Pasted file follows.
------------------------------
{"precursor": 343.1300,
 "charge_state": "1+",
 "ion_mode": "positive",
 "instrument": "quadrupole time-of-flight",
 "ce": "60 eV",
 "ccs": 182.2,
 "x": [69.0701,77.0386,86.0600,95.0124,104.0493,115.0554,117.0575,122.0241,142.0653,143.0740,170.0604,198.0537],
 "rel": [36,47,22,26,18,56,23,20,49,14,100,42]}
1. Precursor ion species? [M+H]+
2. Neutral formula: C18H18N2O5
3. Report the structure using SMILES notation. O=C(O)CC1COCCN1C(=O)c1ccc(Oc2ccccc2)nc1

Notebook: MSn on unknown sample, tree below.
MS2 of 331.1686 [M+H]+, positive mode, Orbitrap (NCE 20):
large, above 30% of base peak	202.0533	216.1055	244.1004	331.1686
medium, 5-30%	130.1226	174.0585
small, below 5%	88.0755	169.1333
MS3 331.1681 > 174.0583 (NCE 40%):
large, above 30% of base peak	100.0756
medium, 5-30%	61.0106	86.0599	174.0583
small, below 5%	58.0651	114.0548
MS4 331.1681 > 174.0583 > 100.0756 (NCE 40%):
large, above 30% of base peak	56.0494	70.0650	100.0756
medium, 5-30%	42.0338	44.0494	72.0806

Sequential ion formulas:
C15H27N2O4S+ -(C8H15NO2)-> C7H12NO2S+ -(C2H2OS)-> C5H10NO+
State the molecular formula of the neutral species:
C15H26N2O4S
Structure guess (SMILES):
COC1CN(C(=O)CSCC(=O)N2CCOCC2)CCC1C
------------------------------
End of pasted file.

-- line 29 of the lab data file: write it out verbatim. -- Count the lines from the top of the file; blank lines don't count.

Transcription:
COC1CN(C(=O)CSCC(=O)N2CCOCC2)CCC1C